Dark Nature (2009), the directorial feature debut from BAFTA-winning writer Marc de Launay, promises much but ultimately fails to deliver on its lofty ambitions. This Scottish slash fest – starring a cast of virtual unknowns including Len McCaffer, Imogen Toner and Vanya Eadie – plays out like a heavily diluted episode of Midsomer Murders. However, when you consider that the said television show has more life in a typical two-hour episode than this flawed attempt at a people-in-peril chiller manages in its slight 76 minutes, you know that you’re in for trouble before the opening credits have even finished rolling.
Jane (Eadie) and her new husband Alex (McCaffer) take her children Chloe (Toner) and Sean (Callum Warren-Brooker) to stay at her mother’s rambling house on an isolated stretch of coastline in the Scottish Highlands. Expecting to be greeted by her mother upon their arrival, Jane and her family soon realise all is not right at the outwardly rural idyll, and it’s not long before they find themselves fighting for their lives against a psychotic and particularly resourceful foe.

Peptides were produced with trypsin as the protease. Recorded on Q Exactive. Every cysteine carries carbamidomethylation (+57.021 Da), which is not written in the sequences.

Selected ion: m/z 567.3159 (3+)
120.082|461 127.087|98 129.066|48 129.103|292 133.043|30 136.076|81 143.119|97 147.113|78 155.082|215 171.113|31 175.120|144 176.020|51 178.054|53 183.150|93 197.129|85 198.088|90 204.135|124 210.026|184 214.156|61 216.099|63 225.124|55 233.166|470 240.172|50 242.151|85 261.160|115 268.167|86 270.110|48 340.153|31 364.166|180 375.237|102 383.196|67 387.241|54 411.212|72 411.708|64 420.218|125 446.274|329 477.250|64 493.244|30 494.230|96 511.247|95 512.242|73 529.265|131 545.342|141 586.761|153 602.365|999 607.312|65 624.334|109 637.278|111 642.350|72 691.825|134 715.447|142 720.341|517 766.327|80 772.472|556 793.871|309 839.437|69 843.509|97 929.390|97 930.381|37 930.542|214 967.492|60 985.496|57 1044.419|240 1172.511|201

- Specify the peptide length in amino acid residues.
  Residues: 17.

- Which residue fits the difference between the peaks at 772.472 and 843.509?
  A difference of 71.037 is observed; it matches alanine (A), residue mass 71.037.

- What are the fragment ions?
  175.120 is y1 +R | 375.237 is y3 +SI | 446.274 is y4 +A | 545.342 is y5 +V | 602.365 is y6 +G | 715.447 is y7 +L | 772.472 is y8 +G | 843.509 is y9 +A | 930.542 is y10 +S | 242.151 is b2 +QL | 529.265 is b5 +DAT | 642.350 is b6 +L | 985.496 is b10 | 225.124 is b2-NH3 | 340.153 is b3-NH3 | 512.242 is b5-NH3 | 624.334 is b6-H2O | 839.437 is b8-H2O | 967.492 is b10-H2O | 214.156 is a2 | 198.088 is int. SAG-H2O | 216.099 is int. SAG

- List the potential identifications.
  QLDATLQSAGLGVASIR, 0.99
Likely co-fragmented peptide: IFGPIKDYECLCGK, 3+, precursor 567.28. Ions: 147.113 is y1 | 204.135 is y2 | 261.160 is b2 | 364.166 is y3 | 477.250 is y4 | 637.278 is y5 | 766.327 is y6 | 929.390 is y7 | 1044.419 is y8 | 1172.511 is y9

The main problem here is that Dark Nature has the ingredients for, if not an original, at least a reasonably creepy edge-your-seat thriller, but wastes them in a limp and windswept prowler-on-the-loose schlocker. Touting it as a horror film is something of a misnomer, as there is very little horrific on display save a few mundane murders. The dramatic abilities of the aforementioned cast are generally as weak as the overall film. Though Toner, one grudgingly admits, gives the only performance of any real strength as the moody and petulant teenager Chloe, her character is so stereotypical of the way this age group is frequently portrayed that any sharpness there may have been is diluted by irritating familiarity.
As for the rest of the motley misfits gathered at the isolated shoreside estate – suffice to say its as much a relief for the viewer as the characters themselves when they are eventually put out of their misery. The film’s one saving grace is its stunning setting. Filmed on location in Dumfries and Galloway, the constantly changing coastal weather and environment at times seems the only part of the film which displays any animation. However, an episode of BBC Springwatch isn’t really what you’re paying to see.
If De Launay’s Dark Nature highlights nothing else, it is the fact that many modern filmmakers labour under the misconception that if you litter the proceedings with enough run-of-the-mill shocks and lashings of Kensington gore you have a horror film. The sooner they realise that horror audiences are as discerning as those of any other film genre, the sooner they might produce something which is genuinely scary.